MadSci Network: Chemistry

Re: Forcing copper to patina using a sacrificial anode.

Date: Wed Oct 3 13:21:02 2001
Posted By: Tracy Cheatham, Faculty, Chemistry, Central Carolina Community college
Area of science: Chemistry
ID: 1000679664.Ch


The quick answer to the question is yes you can attach copper to a more cathodic (meaning it more readily donates electrons) metal to accelerate corrosion (or oxidation).

Let’s take a look at the oxidation process. When a piece of iron (Fe) is left exposed to the elements, it will combine with oxygen in the air and form iron oxide, which is rust.

Fe + O2 --> Fe2O3

The iron loses electrons, the oxygen gains electrons in this reaction. So we say the iron is oxidized (lost electrons) and the oxygen is reduced (gains electrons). Iron has to lose electrons in order to form rust.

When iron is in contact with another metal, who loses the electrons and oxidizes? That is determined by an activity series. Iron is higher on the activity series than zinc, so iron is stronger (holds onto its electrons) than zinc, so zinc will more readily oxidize. That means that if iron is in contact with zinc and oxygen tries to take some of iron’s electrons to form iron oxide, Iron (Fe) will steal some of zinc’s readily available electrons and give them to oxygen. That is why zinc is called the “sacrificial” anode. It sacrifices electrons to protect iron, and forms zinc oxide (ZnO) in the process. When iron is in contact with copper, the copper is stronger and takes irons electrons to protect itself. Iron provides cathodic protection for copper, at its own expense. The metals at the top of the activity series ruthlessly steal electrons from weaker metals to protect themselves.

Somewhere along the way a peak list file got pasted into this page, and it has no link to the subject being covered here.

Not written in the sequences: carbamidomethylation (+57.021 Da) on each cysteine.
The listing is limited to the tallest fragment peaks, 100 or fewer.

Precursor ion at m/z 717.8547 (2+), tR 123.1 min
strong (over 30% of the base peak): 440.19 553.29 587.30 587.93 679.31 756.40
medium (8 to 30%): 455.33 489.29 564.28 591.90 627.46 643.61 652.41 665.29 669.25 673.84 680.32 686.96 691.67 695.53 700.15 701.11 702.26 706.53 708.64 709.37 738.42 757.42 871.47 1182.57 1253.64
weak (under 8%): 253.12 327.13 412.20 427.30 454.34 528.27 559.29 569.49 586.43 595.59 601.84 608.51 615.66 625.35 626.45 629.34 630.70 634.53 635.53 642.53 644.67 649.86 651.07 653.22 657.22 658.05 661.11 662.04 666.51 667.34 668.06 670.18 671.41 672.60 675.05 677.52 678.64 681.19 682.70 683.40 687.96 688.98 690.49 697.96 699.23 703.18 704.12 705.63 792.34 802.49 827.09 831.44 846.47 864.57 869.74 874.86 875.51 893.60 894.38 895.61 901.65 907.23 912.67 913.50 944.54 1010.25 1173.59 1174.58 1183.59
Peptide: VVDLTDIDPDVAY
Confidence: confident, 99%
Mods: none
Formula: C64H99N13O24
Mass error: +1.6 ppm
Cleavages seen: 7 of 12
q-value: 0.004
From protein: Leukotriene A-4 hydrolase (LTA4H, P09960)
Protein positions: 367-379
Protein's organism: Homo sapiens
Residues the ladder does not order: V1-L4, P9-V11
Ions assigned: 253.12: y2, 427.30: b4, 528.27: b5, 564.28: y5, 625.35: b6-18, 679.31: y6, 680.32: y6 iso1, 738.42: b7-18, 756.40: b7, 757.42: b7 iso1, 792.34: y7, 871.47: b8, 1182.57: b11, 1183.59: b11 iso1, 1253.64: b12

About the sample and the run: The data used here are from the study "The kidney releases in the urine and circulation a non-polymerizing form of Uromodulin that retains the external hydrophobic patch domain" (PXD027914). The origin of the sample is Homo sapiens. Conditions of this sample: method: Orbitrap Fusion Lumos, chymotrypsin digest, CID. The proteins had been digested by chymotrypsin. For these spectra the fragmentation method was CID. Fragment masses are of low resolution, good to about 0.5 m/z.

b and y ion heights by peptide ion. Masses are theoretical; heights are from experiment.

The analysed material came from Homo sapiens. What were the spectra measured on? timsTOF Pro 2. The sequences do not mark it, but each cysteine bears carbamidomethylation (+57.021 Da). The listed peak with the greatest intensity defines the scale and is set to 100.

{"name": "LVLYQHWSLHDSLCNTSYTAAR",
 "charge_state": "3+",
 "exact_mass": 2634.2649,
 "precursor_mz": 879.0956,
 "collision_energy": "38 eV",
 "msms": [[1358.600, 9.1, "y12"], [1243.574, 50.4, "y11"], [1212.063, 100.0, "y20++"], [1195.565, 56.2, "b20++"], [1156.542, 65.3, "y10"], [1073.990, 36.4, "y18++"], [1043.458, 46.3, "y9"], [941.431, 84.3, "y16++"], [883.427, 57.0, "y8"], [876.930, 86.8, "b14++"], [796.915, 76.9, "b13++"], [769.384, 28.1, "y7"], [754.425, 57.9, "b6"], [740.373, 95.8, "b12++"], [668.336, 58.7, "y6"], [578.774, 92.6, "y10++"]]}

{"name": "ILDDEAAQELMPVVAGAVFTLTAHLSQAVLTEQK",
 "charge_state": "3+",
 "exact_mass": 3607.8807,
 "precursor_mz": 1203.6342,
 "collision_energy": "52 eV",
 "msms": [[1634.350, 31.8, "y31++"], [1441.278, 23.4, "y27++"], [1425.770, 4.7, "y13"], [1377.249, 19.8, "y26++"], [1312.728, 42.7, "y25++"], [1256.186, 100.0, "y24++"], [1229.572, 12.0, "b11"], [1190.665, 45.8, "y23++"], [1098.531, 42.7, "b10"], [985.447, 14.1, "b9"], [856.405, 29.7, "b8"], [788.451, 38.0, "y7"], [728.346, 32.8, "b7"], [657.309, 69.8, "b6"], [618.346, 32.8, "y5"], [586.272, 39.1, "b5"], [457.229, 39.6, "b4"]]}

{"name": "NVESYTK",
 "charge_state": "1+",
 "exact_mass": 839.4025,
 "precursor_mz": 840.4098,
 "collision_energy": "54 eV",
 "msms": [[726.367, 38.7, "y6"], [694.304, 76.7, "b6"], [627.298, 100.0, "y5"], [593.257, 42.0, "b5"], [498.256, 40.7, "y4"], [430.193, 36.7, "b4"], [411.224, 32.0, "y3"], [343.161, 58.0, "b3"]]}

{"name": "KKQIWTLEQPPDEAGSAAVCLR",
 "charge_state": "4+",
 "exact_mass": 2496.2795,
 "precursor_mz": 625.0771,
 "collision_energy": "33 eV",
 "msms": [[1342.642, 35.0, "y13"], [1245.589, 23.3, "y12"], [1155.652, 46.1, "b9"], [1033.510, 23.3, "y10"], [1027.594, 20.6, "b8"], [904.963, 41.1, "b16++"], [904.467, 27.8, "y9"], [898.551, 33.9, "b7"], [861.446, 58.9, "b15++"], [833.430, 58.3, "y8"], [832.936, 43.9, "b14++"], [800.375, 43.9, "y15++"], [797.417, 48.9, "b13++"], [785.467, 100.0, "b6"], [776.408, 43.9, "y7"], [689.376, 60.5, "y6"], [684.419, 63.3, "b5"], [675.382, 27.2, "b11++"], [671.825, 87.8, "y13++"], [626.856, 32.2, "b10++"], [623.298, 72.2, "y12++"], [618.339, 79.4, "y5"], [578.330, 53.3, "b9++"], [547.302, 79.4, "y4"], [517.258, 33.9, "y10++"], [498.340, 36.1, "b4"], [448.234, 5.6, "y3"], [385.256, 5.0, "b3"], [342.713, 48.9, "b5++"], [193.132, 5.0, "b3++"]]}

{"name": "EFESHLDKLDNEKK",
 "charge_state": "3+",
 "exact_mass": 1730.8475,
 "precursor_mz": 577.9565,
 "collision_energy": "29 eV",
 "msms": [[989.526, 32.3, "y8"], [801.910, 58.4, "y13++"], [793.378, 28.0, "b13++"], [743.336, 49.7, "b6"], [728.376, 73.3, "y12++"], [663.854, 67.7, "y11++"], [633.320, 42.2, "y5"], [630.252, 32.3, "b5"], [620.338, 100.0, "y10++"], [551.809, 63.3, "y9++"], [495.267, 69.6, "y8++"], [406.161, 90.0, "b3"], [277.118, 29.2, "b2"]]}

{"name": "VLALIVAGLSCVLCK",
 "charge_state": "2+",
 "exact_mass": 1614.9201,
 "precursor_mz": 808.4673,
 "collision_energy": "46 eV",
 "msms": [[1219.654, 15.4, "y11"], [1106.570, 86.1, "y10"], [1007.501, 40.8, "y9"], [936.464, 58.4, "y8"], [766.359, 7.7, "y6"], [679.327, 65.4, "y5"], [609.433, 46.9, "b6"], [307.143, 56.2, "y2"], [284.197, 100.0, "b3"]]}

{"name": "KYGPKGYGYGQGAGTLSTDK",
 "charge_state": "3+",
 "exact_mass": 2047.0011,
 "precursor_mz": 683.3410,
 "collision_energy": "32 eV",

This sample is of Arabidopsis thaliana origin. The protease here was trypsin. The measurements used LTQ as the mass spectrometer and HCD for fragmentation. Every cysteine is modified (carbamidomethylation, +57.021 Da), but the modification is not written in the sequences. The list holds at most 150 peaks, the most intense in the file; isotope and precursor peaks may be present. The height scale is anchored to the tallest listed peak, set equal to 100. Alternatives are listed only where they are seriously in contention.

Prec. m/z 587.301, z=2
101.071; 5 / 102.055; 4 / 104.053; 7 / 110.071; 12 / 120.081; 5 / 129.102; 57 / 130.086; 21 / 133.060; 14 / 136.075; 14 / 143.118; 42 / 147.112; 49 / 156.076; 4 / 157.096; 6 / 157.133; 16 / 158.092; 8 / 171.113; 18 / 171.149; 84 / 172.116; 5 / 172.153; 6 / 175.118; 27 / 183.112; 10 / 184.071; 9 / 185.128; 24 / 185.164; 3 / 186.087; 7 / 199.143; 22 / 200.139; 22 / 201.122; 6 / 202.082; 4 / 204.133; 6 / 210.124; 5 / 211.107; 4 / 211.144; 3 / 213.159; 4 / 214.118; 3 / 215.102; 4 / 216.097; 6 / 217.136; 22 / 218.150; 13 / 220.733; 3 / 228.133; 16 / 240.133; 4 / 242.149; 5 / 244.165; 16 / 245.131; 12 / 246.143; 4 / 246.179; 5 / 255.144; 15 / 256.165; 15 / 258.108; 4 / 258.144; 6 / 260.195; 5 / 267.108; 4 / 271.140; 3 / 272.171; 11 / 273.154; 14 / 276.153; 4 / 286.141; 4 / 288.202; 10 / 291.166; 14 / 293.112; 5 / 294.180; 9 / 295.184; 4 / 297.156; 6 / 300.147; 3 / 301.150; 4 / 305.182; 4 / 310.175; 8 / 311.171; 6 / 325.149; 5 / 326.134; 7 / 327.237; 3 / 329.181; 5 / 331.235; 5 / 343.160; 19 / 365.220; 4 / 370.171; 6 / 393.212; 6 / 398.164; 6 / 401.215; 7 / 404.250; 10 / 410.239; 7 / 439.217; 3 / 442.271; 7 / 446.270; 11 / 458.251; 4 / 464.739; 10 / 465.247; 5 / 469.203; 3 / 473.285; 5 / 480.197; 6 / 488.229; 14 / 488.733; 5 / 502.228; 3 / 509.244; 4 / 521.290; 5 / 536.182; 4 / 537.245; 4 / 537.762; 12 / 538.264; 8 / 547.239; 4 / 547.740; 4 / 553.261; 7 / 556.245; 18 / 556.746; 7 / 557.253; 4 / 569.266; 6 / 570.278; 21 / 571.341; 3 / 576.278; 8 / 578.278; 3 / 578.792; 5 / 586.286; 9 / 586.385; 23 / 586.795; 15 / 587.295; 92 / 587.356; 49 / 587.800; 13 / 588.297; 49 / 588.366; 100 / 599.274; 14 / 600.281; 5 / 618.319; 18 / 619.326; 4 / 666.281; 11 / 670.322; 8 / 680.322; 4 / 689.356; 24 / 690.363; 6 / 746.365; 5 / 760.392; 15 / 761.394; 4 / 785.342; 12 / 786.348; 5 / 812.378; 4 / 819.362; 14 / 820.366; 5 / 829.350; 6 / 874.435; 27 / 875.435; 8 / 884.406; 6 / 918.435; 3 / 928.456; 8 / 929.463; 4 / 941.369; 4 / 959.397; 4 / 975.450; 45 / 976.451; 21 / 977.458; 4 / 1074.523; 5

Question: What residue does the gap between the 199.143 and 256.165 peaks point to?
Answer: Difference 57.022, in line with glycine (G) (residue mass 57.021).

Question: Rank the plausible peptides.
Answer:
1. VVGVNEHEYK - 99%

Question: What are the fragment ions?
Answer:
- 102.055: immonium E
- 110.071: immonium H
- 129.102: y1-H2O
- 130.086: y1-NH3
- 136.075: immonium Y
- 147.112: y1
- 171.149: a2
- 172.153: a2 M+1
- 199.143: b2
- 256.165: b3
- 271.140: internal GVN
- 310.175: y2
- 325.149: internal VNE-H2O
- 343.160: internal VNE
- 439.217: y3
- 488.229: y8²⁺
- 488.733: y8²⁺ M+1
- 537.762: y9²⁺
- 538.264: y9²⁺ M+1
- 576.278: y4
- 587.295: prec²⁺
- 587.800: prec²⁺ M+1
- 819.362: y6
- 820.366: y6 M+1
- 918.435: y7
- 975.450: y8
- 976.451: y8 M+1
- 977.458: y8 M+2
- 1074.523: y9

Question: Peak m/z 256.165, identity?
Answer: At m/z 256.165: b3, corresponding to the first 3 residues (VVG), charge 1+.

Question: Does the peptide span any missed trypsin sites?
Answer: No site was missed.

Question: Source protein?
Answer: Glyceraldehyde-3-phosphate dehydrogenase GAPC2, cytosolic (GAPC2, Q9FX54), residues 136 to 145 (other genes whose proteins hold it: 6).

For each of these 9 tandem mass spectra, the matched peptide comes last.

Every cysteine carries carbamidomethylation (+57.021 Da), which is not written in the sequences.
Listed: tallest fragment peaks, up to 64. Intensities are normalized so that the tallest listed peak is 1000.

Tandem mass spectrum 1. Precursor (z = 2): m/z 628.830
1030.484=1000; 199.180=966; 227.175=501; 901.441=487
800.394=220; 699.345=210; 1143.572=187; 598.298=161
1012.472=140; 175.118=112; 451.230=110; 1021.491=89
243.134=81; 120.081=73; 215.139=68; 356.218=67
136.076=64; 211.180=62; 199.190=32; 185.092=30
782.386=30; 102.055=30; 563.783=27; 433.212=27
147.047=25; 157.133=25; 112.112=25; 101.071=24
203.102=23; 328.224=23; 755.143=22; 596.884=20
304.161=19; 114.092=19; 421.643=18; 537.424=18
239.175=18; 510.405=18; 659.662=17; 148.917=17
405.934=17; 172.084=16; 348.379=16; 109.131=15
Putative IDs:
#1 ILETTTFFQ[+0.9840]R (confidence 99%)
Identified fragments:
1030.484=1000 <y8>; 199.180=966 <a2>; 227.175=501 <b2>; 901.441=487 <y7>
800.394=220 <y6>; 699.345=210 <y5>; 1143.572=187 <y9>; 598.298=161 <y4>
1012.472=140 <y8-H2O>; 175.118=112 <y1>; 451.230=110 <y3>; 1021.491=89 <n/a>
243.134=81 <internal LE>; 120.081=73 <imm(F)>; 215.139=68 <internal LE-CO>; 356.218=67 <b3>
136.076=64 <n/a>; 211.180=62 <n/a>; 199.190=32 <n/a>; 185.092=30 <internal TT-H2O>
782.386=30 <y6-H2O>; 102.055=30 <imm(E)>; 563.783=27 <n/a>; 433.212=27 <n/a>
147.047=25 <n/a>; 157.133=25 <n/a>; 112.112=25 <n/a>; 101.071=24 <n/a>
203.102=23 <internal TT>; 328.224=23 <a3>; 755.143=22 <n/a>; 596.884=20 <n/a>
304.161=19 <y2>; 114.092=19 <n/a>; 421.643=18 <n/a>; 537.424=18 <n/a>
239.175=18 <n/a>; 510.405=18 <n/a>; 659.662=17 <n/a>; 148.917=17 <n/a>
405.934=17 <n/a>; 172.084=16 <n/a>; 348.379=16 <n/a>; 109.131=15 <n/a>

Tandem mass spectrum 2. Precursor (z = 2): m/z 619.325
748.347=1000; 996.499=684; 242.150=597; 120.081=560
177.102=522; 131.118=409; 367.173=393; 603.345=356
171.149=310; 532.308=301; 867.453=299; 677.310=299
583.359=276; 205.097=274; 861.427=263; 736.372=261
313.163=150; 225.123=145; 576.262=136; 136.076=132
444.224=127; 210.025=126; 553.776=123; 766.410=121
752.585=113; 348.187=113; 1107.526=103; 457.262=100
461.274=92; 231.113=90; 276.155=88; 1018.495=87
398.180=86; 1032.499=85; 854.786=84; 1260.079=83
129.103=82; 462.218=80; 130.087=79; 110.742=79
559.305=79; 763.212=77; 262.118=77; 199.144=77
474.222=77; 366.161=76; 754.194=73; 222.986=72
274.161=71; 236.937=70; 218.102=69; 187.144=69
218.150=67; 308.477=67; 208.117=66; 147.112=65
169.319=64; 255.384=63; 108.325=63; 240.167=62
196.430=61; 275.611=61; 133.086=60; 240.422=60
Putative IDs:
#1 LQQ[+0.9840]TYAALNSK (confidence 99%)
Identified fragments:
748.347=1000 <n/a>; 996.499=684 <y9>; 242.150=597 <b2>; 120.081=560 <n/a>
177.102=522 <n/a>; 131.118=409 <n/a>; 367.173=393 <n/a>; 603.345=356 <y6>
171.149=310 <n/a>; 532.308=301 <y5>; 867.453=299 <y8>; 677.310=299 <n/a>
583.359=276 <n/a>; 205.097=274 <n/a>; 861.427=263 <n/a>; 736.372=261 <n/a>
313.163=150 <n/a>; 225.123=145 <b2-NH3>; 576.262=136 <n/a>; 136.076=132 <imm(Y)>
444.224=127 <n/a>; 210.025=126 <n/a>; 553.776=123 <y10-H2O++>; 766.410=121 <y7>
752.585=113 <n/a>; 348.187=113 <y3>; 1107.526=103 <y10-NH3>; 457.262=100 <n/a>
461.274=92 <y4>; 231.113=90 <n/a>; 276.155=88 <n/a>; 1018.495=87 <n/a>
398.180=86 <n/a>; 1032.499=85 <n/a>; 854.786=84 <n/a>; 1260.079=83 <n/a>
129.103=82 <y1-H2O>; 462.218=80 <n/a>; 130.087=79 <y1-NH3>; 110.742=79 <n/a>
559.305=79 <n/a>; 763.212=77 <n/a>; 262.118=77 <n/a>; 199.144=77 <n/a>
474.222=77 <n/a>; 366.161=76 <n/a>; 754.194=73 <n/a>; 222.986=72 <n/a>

So what metals are stronger than copper on the activity series? What metals will copper sacrifice its own electrons to protect? What metals will steal electrons from copper and force it to corrode? The answer to all the questions are: Silver, Mercury, Platinum and gold. All of these are very expensive and some are hard to come by. That makes them poor candidates to patina copper.

There are ways to force a patina other than corrosion. Several commercial and home-grown methods are available to view at They also have a search engine to find alternative methods for patinas and literature searches. I consider it an excellent resource site for elctro- finishing.

I hope this answers the questions. If not, send in another one and we’ll give it a whirl:)

Any college chemistry book (and most high school) will have an activity series of metals in it. I used:
Brown & LeMay, Chemistry: The Central Science, Prentice Hall, 7th edition, pg.131.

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